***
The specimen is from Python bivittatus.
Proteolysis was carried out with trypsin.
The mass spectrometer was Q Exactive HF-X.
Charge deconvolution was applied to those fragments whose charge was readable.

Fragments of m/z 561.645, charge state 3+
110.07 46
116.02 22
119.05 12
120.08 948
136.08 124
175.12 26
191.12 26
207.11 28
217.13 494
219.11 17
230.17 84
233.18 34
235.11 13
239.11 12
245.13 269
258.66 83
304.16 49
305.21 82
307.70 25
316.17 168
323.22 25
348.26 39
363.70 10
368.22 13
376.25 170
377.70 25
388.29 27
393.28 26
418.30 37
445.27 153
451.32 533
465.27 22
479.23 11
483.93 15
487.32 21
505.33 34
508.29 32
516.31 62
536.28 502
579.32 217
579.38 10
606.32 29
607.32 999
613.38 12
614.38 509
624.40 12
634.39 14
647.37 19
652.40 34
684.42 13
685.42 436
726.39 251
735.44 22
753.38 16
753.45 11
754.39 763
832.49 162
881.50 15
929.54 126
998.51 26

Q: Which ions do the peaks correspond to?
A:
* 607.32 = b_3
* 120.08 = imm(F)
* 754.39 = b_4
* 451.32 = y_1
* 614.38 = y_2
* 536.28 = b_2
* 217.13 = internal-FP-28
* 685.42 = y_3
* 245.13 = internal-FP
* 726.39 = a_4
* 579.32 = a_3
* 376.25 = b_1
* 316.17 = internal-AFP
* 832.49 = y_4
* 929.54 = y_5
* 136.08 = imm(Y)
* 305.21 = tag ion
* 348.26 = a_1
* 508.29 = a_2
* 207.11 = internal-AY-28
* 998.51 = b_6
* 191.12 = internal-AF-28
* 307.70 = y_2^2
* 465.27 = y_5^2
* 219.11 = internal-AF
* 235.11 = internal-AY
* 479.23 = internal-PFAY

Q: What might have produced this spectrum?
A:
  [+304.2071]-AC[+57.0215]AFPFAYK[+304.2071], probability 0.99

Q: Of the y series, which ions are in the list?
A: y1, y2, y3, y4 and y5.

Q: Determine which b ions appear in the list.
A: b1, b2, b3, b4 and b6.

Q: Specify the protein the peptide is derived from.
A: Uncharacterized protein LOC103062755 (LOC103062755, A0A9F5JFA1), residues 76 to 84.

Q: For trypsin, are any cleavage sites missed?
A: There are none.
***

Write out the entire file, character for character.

The specimen is from Python bivittatus.
Proteolysis was carried out with trypsin.
The mass spectrometer was Q Exactive HF-X.
Charge deconvolution was applied to those fragments whose charge was readable.

Fragments of m/z 561.645, charge state 3+
110.07 46
116.02 22
119.05 12
120.08 948
136.08 124
175.12 26
191.12 26
207.11 28
217.13 494
219.11 17
230.17 84
233.18 34
235.11 13
239.11 12
245.13 269
258.66 83
304.16 49
305.21 82
307.70 25
316.17 168
323.22 25
348.26 39
363.70 10
368.22 13
376.25 170
377.70 25
388.29 27
393.28 26
418.30 37
445.27 153
451.32 533
465.27 22
479.23 11
483.93 15
487.32 21
505.33 34
508.29 32
516.31 62
536.28 502
579.32 217
579.38 10
606.32 29
607.32 999
613.38 12
614.38 509
624.40 12
634.39 14
647.37 19
652.40 34
684.42 13
685.42 436
726.39 251
735.44 22
753.38 16
753.45 11
754.39 763
832.49 162
881.50 15
929.54 126
998.51 26

Q: Which ions do the peaks correspond to?
A:
* 607.32 = b_3
* 120.08 = imm(F)
* 754.39 = b_4
* 451.32 = y_1
* 614.38 = y_2
* 536.28 = b_2
* 217.13 = internal-FP-28
* 685.42 = y_3
* 245.13 = internal-FP
* 726.39 = a_4
* 579.32 = a_3
* 376.25 = b_1
* 316.17 = internal-AFP
* 832.49 = y_4
* 929.54 = y_5
* 136.08 = imm(Y)
* 305.21 = tag ion
* 348.26 = a_1
* 508.29 = a_2
* 207.11 = internal-AY-28
* 998.51 = b_6
* 191.12 = internal-AF-28
* 307.70 = y_2^2
* 465.27 = y_5^2
* 219.11 = internal-AF
* 235.11 = internal-AY
* 479.23 = internal-PFAY

Q: What might have produced this spectrum?
A:
  [+304.2071]-AC[+57.0215]AFPFAYK[+304.2071], probability 0.99

Q: Of the y series, which ions are in the list?
A: y1, y2, y3, y4 and y5.

Q: Determine which b ions appear in the list.
A: b1, b2, b3, b4 and b6.

Q: Specify the protein the peptide is derived from.
A: Uncharacterized protein LOC103062755 (LOC103062755, A0A9F5JFA1), residues 76 to 84.

Q: For trypsin, are any cleavage sites missed?
A: There are none.